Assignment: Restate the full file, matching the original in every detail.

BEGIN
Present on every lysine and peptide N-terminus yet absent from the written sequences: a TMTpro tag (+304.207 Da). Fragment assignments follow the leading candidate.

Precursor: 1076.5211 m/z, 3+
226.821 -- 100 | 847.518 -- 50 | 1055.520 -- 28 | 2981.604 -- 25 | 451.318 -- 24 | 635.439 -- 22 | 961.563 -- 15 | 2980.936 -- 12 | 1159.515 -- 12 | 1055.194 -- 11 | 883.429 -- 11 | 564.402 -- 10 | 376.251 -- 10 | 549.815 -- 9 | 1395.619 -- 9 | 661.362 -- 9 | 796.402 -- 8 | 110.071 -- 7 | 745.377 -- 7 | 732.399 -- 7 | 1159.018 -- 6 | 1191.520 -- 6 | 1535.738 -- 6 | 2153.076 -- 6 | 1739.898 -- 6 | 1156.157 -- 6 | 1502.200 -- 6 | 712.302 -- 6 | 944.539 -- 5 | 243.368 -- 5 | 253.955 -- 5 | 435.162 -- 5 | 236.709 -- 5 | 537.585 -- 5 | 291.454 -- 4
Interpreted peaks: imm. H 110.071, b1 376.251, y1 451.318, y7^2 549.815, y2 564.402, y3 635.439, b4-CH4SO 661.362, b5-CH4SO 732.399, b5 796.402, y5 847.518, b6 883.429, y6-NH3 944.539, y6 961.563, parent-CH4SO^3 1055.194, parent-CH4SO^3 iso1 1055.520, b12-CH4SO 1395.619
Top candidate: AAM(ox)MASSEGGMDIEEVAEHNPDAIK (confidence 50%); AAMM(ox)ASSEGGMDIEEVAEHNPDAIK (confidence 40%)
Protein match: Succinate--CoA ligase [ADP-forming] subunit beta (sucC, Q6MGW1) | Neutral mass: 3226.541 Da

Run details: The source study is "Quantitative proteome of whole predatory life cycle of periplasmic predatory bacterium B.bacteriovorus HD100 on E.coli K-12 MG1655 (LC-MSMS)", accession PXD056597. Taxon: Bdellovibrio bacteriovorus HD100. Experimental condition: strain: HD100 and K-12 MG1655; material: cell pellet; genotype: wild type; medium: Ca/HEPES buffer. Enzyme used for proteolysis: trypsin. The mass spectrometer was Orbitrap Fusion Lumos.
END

Present on every lysine and peptide N-terminus yet absent from the written sequences: a TMTpro tag (+304.207 Da). Fragment assignments follow the leading candidate.

Precursor: 1076.5211 m/z, 3+
226.821 -- 100 | 847.518 -- 50 | 1055.520 -- 28 | 2981.604 -- 25 | 451.318 -- 24 | 635.439 -- 22 | 961.563 -- 15 | 2980.936 -- 12 | 1159.515 -- 12 | 1055.194 -- 11 | 883.429 -- 11 | 564.402 -- 10 | 376.251 -- 10 | 549.815 -- 9 | 1395.619 -- 9 | 661.362 -- 9 | 796.402 -- 8 | 110.071 -- 7 | 745.377 -- 7 | 732.399 -- 7 | 1159.018 -- 6 | 1191.520 -- 6 | 1535.738 -- 6 | 2153.076 -- 6 | 1739.898 -- 6 | 1156.157 -- 6 | 1502.200 -- 6 | 712.302 -- 6 | 944.539 -- 5 | 243.368 -- 5 | 253.955 -- 5 | 435.162 -- 5 | 236.709 -- 5 | 537.585 -- 5 | 291.454 -- 4
Interpreted peaks: imm. H 110.071, b1 376.251, y1 451.318, y7^2 549.815, y2 564.402, y3 635.439, b4-CH4SO 661.362, b5-CH4SO 732.399, b5 796.402, y5 847.518, b6 883.429, y6-NH3 944.539, y6 961.563, parent-CH4SO^3 1055.194, parent-CH4SO^3 iso1 1055.520, b12-CH4SO 1395.619
Top candidate: AAM(ox)MASSEGGMDIEEVAEHNPDAIK (confidence 50%); AAMM(ox)ASSEGGMDIEEVAEHNPDAIK (confidence 40%)
Protein match: Succinate--CoA ligase [ADP-forming] subunit beta (sucC, Q6MGW1) | Neutral mass: 3226.541 Da

Run details: The source study is "Quantitative proteome of whole predatory life cycle of periplasmic predatory bacterium B.bacteriovorus HD100 on E.coli K-12 MG1655 (LC-MSMS)", accession PXD056597. Taxon: Bdellovibrio bacteriovorus HD100. Experimental condition: strain: HD100 and K-12 MG1655; material: cell pellet; genotype: wild type; medium: Ca/HEPES buffer. Enzyme used for proteolysis: trypsin. The mass spectrometer was Orbitrap Fusion Lumos.